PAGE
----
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Surgical and clinical aspects of cerebellar pilomyxoid-spectrum astrocytomas in children.

Research paper by Mohamed A MA El Beltagy, Mostafa M E MM Atteya, Alaa A El-Haddad, Madiha M Awad, Hala H Taha, Mohamed M Kamal, Sherif Abou SA El Naga

Indexed on: 06 Feb '14Published on: 06 Feb '14Published in: Child's Nervous System



Abstract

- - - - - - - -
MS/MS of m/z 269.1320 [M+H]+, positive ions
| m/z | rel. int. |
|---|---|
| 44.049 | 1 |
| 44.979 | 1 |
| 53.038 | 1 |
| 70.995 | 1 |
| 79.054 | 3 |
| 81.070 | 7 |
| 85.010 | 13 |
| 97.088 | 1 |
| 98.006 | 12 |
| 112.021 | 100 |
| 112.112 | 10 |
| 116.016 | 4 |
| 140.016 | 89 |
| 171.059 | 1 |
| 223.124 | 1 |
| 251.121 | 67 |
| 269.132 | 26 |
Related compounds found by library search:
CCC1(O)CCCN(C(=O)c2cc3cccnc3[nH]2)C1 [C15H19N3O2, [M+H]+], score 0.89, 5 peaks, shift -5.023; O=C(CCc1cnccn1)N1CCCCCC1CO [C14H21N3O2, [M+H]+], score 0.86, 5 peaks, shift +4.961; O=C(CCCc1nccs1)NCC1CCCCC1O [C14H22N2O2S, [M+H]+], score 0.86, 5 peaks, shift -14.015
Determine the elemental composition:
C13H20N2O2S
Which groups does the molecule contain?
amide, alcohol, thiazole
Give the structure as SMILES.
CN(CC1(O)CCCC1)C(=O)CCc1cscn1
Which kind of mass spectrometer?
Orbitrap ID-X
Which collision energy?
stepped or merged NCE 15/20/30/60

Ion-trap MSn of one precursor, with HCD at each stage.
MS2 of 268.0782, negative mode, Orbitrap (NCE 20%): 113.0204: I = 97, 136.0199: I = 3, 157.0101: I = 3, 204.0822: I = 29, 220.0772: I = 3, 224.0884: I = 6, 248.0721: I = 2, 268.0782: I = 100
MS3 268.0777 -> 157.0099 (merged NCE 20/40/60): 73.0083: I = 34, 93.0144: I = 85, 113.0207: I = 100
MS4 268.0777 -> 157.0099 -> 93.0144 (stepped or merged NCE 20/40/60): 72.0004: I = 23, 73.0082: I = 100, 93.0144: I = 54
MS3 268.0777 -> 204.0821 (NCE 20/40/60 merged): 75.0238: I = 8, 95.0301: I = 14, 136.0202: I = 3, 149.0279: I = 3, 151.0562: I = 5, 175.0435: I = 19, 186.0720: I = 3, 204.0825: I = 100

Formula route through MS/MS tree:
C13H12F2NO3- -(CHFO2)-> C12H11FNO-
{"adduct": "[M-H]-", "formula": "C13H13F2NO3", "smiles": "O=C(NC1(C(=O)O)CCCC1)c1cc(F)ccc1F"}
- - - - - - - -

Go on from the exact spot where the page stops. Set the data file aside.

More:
Cerebellar pilomyxoid astrocytomas (PMAs) and intermediate pilomyxoid astrocytomas (IPAs) are collectively called "pilomyxoid-spectrum astrocytomas (PMSAs)." Cerebellar PMSAs are thought to behave more aggressively than pilocytic astrocytomas (PAs). Our objective is to compare PMSAs to PAs in terms of surgical and clinical profiles.This retrospective study included 66 cases (35 males and 31 females) with cerebellar astrocytomas treated between July 2007 and December 2012 at Children's Cancer Hospital Egypt (CCHE 57357) with a mean age of 7 (±1.5) years. Cases were divided into three subgroups as follows: 44 PAs, 10 IPAs, and 12 PMAs. Comparison between all groups was focusing on brain stem invasion, intrinsic necrotic cavitation, extent of resection, recurrence, leptomeningeal dissemination (LD), metastases, need for CSF diversion, and cerebellar mutism (CM).Cerebellar PMAs and IPAs separately and collectively had higher incidence of brain stem invasion, intrinsic necrotic cavitation, tumor recurrence, and LD when compared to PAs (P < 0.001). Gross total resection was 13.6 % in PMSAs versus 90.9 % in PAs (P < 0.001). PMAs had a higher incidence of tumor recurrence than IPAs (66.7 versus 20 %, P < 0.001). Incidence of recurrence in PAs was 9.1 % in partially resected cases. Mean interval to recurrence was 9 (±1.5) months in PMSAs and 42 (±2) months in PAs.Cerebellar PMSAs express an aggressive clinical behavior and impose more operative challenges than PAs. These tumors may represent a clinical spectrum-at its benign end lies PA, while PMA lies at the aggressive end, with IPA lying just behind. Such concepts could be used to guide management in the future.